04/27/2014 at 14:33 •
I hope that at this point you have read enough description in the project logs that I don't have to go into too much detail here. Rather, I want to show you a video of the complete stargate in action. In this video there are two ends of the wormhole, one in Utah and one in Japan. On one end is the stargate and it's remote dialer. On the other end is a dialing computer simulator. First in the video the gate end dials and the simulator receives, then the other way around. The motion/animation and sounds occur simultaneously on both ends, but due to video editing issues, things may not sync well in the video.
Here it is: http://youtu.be/ZCM7bWPBwMM
With this result we have accomplished what we set out to do, though it would have been nice if we had time to build a second gate for the other end. Each of the three team members contributed a vital portion of the project as follows.
Brando - extracted and processed the sounds from stargate videos
dkopta - wrote all of the software running on the computers
shlonkin - built the physical stargate and electronics
Also, we have tried to share all files, schematics and build details, but if you find something missing, or if you want some specific info, please leave a comment and I'll do what I can.
04/27/2014 at 14:26 •
Thanks to team member dkopta the stargate has now established a connection across the vastness of space... er, I mean the internet, to a computer on the other side of the world. On the other end was an awesome stargate simulator, or rather a dialing computer simulator, made by dkopta. We also need to thank a new team member, Brando the audio technician, who extracted the audio from some SG-1 videos to acquire some high quality gate sounds. We really wanted to have a second gate on the other end, but there was no way it could be completed in time for the contest. At this point the only data transmitted has been the dialed address itself so that the receiving end can simultaneously move and play sounds. Dialing and receiving can go both ways, so I can feel the fear of an incoming wormhole with no iris on the gate. Fortunately no goa'uld have come through the gate yet.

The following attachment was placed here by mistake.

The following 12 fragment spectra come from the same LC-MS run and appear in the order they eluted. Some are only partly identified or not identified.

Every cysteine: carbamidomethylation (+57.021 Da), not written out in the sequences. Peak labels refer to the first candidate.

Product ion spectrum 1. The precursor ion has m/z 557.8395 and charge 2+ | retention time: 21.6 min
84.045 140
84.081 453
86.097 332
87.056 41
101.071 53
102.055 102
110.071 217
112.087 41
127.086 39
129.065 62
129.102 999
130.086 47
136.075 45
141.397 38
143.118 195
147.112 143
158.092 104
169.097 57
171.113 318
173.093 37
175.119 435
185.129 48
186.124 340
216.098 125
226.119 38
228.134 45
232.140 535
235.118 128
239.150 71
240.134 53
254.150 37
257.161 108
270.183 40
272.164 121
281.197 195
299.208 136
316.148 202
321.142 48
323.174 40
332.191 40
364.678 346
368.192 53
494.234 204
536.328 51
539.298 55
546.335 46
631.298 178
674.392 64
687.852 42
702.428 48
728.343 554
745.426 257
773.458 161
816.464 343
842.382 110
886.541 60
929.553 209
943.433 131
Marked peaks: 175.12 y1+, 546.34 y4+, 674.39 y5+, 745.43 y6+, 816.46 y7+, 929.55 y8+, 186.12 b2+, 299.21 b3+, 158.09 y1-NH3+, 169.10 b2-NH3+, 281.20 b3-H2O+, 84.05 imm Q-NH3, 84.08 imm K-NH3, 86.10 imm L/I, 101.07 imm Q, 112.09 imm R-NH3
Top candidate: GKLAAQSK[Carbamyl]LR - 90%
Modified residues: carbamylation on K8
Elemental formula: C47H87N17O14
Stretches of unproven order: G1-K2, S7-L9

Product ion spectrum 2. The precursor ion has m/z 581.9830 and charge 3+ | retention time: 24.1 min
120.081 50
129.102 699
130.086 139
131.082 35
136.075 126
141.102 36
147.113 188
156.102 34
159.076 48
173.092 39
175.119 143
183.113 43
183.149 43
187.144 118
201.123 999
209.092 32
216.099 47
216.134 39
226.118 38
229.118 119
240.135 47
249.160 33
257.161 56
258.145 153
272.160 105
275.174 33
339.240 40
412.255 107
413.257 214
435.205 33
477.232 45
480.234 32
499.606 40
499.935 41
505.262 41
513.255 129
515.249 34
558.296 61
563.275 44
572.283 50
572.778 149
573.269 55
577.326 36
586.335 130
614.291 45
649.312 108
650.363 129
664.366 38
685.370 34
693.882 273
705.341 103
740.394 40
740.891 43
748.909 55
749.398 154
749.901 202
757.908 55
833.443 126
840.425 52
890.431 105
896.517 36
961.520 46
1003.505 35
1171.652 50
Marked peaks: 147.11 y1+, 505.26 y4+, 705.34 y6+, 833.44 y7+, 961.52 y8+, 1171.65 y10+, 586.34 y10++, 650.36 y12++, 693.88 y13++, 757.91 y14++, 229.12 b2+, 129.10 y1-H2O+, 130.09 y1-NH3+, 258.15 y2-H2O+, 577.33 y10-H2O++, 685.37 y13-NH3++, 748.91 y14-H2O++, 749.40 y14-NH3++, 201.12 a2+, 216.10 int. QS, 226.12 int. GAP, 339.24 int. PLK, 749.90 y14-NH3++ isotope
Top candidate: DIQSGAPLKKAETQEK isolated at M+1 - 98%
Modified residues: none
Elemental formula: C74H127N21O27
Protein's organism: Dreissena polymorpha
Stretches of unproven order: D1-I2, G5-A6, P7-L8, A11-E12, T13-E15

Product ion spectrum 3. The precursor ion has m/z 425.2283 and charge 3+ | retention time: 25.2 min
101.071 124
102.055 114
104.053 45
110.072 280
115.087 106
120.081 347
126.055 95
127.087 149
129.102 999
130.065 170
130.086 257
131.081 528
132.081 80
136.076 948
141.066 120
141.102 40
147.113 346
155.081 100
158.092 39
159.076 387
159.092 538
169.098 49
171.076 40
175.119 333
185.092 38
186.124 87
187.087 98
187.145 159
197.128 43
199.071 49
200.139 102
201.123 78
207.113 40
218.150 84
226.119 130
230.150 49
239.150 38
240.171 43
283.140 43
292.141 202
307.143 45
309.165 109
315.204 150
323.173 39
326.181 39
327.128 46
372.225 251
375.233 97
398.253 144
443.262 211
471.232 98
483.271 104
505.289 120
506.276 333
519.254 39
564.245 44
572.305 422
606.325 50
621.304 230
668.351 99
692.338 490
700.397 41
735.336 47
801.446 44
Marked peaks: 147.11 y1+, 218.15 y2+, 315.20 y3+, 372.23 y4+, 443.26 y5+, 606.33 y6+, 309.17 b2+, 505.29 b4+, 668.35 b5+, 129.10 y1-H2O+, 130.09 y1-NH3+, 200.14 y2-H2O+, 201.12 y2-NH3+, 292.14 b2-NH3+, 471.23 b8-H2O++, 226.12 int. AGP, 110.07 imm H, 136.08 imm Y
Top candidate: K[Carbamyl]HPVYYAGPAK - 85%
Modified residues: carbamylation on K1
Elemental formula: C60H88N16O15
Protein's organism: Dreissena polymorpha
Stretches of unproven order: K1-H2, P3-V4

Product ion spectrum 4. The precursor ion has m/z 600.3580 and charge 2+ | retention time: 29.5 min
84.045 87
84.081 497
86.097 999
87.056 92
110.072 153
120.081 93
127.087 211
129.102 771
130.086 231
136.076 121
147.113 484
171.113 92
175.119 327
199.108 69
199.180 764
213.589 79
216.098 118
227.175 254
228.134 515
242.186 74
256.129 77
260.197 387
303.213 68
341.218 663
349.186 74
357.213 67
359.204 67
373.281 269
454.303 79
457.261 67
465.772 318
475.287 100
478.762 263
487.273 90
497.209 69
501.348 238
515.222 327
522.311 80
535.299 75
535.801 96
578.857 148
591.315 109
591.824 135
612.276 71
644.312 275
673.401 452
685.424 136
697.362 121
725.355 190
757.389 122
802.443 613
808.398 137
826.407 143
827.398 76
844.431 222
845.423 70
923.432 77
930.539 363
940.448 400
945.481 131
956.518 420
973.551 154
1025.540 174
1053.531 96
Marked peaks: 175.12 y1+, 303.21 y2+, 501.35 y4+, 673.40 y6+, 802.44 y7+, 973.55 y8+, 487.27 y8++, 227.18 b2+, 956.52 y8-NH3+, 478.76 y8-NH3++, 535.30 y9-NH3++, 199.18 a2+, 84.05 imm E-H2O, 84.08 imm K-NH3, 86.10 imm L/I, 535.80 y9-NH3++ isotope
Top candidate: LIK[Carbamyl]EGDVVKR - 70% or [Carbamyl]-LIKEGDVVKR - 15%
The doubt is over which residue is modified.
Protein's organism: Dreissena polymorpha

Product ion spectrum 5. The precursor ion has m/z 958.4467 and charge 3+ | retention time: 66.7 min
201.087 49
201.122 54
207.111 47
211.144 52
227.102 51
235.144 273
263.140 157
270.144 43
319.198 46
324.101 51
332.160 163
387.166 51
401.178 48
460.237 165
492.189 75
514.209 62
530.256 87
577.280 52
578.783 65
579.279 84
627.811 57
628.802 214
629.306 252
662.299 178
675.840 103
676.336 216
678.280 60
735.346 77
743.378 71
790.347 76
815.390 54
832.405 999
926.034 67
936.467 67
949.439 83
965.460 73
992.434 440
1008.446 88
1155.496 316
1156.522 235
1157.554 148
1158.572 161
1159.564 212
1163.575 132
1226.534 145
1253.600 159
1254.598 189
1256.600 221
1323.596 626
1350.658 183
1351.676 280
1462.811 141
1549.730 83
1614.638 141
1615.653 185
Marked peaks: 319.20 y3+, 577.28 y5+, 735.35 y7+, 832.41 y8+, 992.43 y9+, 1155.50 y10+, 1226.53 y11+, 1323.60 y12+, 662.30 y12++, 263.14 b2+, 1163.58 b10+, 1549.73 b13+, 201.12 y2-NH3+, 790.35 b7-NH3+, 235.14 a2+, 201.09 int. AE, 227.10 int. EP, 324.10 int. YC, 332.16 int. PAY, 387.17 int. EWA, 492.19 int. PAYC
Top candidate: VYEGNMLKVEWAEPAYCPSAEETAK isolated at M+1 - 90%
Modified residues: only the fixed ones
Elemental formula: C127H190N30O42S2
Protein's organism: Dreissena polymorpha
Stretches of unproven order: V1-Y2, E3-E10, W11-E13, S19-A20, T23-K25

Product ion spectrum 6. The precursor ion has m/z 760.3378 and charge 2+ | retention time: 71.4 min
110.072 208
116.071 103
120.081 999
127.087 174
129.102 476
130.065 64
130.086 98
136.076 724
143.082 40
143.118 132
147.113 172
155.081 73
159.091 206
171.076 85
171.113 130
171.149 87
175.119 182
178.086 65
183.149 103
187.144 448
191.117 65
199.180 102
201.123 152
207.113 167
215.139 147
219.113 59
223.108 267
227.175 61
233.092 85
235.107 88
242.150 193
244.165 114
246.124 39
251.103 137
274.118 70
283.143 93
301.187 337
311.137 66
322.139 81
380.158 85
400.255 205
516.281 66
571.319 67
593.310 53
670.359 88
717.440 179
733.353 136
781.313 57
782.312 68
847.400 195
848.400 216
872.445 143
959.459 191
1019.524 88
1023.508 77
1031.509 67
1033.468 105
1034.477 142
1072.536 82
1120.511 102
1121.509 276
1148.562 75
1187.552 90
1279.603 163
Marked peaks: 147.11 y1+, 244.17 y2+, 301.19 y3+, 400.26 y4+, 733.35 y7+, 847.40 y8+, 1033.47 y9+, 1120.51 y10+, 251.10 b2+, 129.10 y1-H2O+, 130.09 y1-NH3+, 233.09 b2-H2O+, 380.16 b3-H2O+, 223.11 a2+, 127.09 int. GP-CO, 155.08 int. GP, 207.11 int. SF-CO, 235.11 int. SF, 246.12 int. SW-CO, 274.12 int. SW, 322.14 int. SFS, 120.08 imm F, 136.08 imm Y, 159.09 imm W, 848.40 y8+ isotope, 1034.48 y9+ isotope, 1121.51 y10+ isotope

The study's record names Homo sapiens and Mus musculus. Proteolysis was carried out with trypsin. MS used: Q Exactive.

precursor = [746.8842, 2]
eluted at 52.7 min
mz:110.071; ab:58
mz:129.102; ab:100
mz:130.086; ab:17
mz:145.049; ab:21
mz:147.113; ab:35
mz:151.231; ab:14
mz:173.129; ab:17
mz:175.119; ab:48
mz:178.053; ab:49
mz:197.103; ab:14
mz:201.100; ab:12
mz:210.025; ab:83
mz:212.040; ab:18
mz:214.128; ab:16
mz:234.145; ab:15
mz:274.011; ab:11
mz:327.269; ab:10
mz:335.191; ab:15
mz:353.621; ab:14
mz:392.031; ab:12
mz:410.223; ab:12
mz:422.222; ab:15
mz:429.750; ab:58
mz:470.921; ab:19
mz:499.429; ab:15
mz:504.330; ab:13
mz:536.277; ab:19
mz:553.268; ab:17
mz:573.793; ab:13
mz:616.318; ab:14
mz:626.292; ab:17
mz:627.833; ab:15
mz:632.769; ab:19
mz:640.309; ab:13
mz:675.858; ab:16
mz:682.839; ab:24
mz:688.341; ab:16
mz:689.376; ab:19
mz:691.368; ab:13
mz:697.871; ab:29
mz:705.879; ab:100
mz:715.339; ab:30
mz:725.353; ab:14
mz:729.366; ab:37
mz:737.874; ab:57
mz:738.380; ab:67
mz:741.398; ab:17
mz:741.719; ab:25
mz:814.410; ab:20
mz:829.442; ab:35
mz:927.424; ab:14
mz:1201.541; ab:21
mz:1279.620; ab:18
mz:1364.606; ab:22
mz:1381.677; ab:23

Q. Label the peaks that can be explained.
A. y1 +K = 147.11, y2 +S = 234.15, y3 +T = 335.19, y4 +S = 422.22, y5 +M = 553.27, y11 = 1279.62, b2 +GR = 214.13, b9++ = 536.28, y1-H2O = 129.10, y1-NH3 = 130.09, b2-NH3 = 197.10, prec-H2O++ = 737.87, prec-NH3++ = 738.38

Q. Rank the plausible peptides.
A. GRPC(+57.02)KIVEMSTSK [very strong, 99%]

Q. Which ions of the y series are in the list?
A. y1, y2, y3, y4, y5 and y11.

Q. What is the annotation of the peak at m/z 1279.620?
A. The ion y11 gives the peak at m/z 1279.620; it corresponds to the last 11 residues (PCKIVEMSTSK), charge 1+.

Anyway, on to the details. There are actually several bits of software in use.
- The microcontroller code written in Arduino
- Processing sketches that interface the serial connection from the mcu to the internet
- a dialing computer simulator on the other end(because we didn't have time to build a second gate)
- and a server that acts as a hub between connecting computers.
First, the arduino code, which can be found here:
The ATMega328 listens for input from a serial connection as well as an IR receiver. If there is IR input, it enters dialing mode in which it receives an address from the remote dialer(described in a previous log) and sends the corresponding data to the computer. That data includes the indices of the glyphs being dialed and the number of glyphs that must be rotated to get there, which is used to determine timing for the sounds. Those numbers are both sent to the receiving computer so that sounds and such can occur simultaneously on both ends.
If there is serial input, the gate enters receiving mode in which it receives glyph indices and sends the timing info described above. In both modes the mcu controls the stepper motor rotating the ring as well as the chevron LEDs.
Second, the Processing code on the gate end, which can be found here:
There are separate programs for dialing and receiving, though it would not be too difficult to combine them into one. These programs are responsible for connecting the mcu to the internet and playing sounds. They get sound timing info from the gate(serial) and piece together rotation startup, rotation, and chevron engaging sound files that can be found here:
Third, the dialing computer simulator, which can be found here:
Since there was not enough time to make a gate for the other end of the connection, dkopta put together this nice animated simulator. Rather than a lengthy, unclear description of it just go watch the video of it in action, which is included in the final result log. It works for both dialing, by clicking the symbols, and for receiving.
Fourth, the server code, which can be found here:
This was set up on another computer for convenience and testing. It basically manages the connection and relays data.
04/25/2014 at 13:33 •
The contest is coming down to the last few days and the stargate is nearly complete. The gate itself is fully functional and is embedded in a stand. The software being written by dkopta now works, but needs a little more debugging. dkopta has also finished the audio part of the project(i.e. it plays sounds when the gate rotates and when chevrons engage). I will post another log tomorrow showing the nearly finished state of things and hopefully a short video of it in action. The code will also be available once it is finalized.
I have also put together a remote dialer, which I introduced way back at the beginning. It's based on this wireless 10-key:
It looks pretty much the same, but I painted the front bezel to match the gate and cover the label. Unfortunately, the electronics inside were not functional, so I gutted it and stuck in an ATMega328 microcontroller to read the keypad and control an IR LED. Here is an annoyingly small version of the schematic.
Here is the code: